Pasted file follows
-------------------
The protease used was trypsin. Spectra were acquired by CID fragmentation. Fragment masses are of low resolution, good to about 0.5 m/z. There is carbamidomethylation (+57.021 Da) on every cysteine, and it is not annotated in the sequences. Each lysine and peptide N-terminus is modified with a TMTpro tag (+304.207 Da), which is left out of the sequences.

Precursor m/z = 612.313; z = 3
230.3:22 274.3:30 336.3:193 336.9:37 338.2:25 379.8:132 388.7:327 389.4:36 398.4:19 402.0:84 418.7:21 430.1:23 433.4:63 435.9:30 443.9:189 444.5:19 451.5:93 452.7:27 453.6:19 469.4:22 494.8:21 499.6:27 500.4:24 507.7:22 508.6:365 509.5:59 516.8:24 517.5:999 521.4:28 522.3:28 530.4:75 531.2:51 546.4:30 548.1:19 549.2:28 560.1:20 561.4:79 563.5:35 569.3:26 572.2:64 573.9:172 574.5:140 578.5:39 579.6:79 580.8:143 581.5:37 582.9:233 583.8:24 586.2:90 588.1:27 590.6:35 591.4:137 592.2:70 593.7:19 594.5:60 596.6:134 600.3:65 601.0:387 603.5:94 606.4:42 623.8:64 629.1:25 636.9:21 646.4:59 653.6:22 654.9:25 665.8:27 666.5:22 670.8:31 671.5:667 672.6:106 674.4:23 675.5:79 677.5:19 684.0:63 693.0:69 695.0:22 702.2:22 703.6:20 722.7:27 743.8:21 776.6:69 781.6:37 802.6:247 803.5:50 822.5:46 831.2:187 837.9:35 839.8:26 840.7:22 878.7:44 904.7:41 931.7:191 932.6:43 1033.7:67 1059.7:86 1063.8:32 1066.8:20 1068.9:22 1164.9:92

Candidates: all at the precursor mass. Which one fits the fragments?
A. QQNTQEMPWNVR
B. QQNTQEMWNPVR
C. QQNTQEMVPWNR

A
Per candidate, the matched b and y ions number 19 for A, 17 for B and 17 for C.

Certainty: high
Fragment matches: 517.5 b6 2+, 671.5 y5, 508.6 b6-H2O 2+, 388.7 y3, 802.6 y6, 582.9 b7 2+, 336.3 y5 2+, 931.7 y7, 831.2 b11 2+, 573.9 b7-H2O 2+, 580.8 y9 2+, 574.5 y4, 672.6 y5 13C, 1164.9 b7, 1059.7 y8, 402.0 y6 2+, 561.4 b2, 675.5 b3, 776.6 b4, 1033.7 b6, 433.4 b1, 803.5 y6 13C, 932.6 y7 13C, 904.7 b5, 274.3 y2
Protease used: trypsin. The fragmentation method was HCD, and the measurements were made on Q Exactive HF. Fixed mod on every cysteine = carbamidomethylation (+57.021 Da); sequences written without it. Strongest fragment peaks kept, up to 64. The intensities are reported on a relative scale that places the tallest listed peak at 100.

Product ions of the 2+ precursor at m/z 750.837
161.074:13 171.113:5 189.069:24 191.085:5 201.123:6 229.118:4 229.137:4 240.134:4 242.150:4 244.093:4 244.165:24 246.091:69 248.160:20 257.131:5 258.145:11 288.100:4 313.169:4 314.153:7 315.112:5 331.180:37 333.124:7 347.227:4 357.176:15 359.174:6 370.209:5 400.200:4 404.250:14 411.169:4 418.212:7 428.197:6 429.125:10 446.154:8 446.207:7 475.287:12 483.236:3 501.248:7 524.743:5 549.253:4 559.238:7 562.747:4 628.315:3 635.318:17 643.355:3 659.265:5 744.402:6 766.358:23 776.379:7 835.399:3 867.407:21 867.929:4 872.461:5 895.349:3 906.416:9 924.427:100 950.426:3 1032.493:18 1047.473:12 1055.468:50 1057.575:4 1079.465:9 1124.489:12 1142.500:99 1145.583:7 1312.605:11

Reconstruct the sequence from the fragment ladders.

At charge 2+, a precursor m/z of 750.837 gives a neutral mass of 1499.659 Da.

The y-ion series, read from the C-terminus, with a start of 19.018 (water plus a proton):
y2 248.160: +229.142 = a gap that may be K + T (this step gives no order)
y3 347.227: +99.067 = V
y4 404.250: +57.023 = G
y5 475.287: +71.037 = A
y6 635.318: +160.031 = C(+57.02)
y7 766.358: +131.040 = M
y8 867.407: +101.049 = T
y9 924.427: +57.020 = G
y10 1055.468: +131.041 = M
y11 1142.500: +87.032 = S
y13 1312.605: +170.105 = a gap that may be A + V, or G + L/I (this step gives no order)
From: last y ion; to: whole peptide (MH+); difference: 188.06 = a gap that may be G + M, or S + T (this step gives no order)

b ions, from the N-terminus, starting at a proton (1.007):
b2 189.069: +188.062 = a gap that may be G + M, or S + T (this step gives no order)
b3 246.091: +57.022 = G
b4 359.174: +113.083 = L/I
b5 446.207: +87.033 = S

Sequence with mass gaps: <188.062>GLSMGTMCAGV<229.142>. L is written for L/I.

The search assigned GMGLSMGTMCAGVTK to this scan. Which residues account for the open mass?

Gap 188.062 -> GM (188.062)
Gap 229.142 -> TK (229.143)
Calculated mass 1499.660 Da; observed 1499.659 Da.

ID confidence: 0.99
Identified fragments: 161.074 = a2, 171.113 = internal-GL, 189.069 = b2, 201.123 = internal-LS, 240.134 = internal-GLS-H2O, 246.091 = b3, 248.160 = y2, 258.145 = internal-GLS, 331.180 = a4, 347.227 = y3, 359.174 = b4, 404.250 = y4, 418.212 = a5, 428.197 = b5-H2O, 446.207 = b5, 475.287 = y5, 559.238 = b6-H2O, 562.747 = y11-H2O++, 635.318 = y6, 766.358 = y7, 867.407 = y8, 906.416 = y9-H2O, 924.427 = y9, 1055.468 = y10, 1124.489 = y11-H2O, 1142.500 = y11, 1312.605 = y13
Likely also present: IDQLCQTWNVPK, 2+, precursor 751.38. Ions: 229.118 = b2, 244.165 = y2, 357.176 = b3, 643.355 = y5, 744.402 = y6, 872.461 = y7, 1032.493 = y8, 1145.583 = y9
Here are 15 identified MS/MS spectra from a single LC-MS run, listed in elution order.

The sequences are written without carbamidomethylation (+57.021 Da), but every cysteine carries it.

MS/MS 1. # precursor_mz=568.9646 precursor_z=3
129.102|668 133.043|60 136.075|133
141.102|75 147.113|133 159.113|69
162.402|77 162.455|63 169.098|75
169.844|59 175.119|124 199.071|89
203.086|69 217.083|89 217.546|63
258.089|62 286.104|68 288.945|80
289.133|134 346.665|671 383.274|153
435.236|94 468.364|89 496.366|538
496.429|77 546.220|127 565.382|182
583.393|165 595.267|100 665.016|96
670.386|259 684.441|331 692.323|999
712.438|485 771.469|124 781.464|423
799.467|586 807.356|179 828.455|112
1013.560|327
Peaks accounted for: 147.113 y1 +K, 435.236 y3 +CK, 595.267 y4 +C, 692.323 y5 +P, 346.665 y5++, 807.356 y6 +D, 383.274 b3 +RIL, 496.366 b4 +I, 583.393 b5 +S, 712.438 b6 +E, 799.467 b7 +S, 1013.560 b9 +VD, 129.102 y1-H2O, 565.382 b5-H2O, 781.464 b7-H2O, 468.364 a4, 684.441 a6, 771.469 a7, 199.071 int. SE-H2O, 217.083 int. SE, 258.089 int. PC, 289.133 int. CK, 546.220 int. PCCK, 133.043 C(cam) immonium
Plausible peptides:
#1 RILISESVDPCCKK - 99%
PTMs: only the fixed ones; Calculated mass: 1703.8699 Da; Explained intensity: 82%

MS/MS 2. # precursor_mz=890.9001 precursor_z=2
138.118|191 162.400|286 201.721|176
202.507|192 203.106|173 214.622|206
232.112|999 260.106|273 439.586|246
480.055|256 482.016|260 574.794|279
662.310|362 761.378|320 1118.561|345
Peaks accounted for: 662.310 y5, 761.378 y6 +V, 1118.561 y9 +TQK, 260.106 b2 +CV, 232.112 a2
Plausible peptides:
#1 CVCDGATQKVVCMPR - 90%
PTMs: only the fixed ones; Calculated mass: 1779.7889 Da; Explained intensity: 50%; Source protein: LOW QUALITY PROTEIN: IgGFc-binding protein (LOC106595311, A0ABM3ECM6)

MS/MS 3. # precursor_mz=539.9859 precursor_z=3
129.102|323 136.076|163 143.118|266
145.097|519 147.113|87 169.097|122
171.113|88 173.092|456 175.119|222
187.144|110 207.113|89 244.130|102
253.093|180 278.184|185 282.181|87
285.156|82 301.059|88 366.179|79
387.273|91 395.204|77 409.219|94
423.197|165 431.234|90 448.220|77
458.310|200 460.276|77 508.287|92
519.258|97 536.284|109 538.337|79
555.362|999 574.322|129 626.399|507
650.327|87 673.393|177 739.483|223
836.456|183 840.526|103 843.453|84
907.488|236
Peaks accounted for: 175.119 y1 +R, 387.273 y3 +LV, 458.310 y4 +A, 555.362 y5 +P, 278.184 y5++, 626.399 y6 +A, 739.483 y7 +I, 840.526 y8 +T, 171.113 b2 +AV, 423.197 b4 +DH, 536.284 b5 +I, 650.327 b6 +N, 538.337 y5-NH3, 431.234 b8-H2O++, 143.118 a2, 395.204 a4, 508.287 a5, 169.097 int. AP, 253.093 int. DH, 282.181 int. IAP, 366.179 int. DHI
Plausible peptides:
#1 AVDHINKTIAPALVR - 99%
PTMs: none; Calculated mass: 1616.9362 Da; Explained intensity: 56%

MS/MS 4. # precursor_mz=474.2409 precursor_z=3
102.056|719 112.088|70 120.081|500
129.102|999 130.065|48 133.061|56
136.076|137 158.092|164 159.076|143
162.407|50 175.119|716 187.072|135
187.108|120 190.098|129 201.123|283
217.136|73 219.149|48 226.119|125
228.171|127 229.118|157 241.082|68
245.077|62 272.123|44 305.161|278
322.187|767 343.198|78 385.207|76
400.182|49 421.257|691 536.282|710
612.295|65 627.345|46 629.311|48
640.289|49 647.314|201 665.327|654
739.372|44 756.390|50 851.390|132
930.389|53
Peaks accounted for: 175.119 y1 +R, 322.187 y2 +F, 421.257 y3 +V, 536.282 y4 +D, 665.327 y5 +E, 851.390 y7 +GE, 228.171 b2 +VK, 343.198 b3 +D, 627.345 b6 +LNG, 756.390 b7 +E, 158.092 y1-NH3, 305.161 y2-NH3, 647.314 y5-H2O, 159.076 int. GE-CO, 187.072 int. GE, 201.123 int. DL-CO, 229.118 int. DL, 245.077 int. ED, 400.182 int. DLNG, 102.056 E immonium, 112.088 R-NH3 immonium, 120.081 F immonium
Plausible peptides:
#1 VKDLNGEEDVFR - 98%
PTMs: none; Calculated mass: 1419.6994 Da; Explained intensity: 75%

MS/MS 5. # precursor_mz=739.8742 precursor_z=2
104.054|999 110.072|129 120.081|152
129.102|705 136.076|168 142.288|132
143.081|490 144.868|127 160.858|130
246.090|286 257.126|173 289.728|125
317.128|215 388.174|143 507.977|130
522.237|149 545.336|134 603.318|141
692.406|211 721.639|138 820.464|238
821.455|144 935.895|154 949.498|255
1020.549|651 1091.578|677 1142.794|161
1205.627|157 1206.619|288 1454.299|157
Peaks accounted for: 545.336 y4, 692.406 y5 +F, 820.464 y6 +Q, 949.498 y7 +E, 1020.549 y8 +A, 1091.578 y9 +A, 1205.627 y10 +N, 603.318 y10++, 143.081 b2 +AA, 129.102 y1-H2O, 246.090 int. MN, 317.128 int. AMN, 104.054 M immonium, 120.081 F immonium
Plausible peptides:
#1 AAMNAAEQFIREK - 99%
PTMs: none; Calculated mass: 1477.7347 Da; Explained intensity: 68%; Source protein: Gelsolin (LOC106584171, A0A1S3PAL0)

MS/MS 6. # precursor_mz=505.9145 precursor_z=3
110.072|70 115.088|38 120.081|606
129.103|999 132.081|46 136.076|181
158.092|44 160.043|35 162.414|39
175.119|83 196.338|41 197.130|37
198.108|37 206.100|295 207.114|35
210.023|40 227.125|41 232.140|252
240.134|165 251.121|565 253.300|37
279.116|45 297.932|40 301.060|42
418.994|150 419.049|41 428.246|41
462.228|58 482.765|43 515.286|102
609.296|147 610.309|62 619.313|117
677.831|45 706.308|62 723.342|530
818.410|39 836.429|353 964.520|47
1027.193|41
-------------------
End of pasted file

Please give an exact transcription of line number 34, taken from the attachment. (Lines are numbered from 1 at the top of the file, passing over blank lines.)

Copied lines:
b5 446.207: +87.033 = S